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Saturday, 24 October, 2020

Amazonas with no fuel: gasoline goes to gold mines, river captains say

The Amazonas captains’ association says it has been two weeks since state oil company PDVSA last supplied them with fuel for their boats after they were promised weekly refills. Instead, the fuel is going to the gold mines.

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The gold mines in Venezuela’s Amazonas state are getting all of the gasoline, while river captains have to make do, the association that groups such navigators told to El Pitazo.

The president of the Navigators of Amazona Association Alejandro Acosta said a barge that was supposed to arrive with 17,000 liters of gasoline for the captains filling up at the Puerto Venado, Samariapo, the station was diverting to the nearby gold mines.

Gold is being extracted unlawfully but with Nicolas Maduro regime protection in the area known as the Minning Arc, which includes Amazonas and in total comprises about 1% of all of Venezuela.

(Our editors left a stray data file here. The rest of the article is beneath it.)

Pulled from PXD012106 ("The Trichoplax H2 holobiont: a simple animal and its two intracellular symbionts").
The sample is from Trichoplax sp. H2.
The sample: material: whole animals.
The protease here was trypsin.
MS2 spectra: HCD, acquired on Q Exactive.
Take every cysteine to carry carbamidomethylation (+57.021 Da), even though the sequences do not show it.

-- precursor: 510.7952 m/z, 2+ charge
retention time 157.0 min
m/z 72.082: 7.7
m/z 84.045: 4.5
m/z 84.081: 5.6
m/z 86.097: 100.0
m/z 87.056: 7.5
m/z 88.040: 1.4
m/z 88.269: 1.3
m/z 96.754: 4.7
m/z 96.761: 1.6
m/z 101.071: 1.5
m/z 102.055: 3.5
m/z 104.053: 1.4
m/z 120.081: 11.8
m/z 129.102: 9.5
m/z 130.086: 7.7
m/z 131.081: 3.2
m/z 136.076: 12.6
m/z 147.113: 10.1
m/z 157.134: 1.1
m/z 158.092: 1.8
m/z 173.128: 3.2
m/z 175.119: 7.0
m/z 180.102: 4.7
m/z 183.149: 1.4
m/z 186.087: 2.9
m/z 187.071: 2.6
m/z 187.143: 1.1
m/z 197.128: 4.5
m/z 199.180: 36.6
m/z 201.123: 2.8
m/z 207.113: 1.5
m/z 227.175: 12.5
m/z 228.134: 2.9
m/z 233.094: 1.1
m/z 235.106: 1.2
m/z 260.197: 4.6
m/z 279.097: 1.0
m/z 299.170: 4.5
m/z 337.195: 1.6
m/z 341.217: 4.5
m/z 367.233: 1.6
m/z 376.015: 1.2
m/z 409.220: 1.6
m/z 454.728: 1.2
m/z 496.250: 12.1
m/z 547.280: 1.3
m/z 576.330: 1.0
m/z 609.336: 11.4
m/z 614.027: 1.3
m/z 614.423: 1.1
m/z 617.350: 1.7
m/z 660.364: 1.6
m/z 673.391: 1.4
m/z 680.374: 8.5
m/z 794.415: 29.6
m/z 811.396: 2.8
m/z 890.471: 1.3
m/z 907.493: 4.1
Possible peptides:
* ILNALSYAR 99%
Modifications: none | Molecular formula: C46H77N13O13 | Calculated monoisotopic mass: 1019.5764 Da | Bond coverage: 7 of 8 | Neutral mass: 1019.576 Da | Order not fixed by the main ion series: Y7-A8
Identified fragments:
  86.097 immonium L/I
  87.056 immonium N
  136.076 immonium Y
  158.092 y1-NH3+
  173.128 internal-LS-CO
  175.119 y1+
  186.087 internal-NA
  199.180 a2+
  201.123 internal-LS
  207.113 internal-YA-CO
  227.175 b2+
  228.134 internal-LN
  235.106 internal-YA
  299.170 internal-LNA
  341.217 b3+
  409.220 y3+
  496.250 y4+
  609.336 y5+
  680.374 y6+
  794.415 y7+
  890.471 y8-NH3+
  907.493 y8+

You must read: Gasoline shortage and rationing get worse in Venezuela

As criminal gangs enforce gangland law in the mines, prostitution, slave trading and pollution of soil and rivers have all become new and serious problems in a once pristine region.

Acosta said seven municipalities receive their food and other goods over the river. Plus, some 200 teachers and students in native communities can’t go to school.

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“They left us without our supply, and all with the complicity of PDVSA manager Victor Gutierrez,” Acosta said.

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